Margaret Hartman Markoe

Image of signature of M H Bache, written in black ink on tan paper.
She possessed the qualities of "a Roman matron"--William Duane to Thomas Jefferson, 1824

Courtesy of American Philosophical Society, Bache Papers, Castle Collection.

 
Margaret Hartman Markoe played an active role in the Aurora newspaper's success, collaborating and running the paper alongside her husband, Benjamin Bache. After Bache's death, Markoe assumed ownership of the polemic newspaper and maintained its influence while steering its growth.
 

Early Life

Born on the Danish island of Saint Croix, Margaret moved to Philadelphia with her mother, Elizabeth Hartman, a year after her father, Francis Markoe, died. That same year, her mother remarried with prominent Philadelphia physician Adam Kuhn.

When Margaret’s mother died in 1790, she might have permanently returned to the relative comfort and safety of her family’s Clifton Hill estate in St. Croix, except for the intervention of her eager suitor, Benjamin Franklin Bache. The two had met in 1788, and Benny was ever after smitten with her. They married in November of 1791, and moved into 322 Market Street—then 112 High Street—the next year.
 

Work on the Aurora

From the time she married him, Margaret collaborated closely with Benny in his printing business and running the Aurora newspaper, even as Benny’s involvement in political controversies increased and life became more dangerous. Margaret and family friend Dr. Michael Leib, for example, ran the business for several weeks while Benny traveled throughout New England campaigning against the infamous Jay Treaty in 1795. Benny and Margaret had many friends among the Jeffersonian “radicals,” but both also endured ostracism, estrangement from family, and vicious slandering from the federalist press, especially the Porcupine’s Gazette of William Cobbett.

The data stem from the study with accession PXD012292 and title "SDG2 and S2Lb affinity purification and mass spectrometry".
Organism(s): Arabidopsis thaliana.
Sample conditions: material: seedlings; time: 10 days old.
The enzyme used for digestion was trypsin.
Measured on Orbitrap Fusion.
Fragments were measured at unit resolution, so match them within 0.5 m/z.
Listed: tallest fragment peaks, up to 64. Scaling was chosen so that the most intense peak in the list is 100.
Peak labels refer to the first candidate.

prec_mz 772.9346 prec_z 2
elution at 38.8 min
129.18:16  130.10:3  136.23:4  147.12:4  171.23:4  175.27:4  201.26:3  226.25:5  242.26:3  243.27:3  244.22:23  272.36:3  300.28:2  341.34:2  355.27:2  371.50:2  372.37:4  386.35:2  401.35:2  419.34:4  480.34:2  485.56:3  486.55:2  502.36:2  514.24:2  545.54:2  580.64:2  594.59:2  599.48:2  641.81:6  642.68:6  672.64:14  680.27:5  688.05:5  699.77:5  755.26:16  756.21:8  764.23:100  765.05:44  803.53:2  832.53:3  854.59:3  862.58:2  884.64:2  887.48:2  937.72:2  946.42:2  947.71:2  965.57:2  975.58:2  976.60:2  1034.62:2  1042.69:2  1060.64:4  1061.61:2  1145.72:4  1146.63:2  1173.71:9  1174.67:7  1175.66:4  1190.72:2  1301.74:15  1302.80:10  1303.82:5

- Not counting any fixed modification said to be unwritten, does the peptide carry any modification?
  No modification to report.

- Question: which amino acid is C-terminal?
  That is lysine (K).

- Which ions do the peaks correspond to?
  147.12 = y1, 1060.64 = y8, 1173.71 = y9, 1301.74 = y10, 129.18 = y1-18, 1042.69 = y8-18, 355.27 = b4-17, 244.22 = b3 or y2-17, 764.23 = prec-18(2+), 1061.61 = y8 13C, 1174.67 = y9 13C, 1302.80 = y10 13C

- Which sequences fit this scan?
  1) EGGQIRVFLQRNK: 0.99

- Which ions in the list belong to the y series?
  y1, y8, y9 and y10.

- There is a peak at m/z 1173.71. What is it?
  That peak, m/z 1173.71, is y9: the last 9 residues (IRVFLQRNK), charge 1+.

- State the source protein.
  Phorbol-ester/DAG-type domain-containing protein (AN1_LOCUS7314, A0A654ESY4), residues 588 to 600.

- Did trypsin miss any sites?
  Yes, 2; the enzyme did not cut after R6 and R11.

During the second week of September 1798, Margaret gave birth to her fourth child at the same time that her husband Benny became ill with yellow fever. After Benny’s death, Margaret assumed ownership and full responsibility for the Aurora with the help of William Duane, whom Benny had hired and chosen as his successor.

In 1799, Margaret fought off several attempts to buy off the Aurora. Under her direction and Duane’s, the Aurora remained the leading newspaper in the United States. The two new partners even had to deal with a threatened strike by the Aurora’s pressmen and compositors that year, but the paper did not cease production. In fact, the paper’s size and scope increased, with two new columns and more national and international reporting.
 

Second Marriage

Margaret and William were married on June 28, 1800 at Christ Church in a ceremony performed by Bishop William White. The new couple later moved to 316 Market Street. In an 1824 letter to his friend Thomas Jefferson, after all the “storms of political persecution,” William Duane fondly referred to his wife of 25 years as someone with the qualities of ”a Roman matron.”
 

Last updated: February 21, 2017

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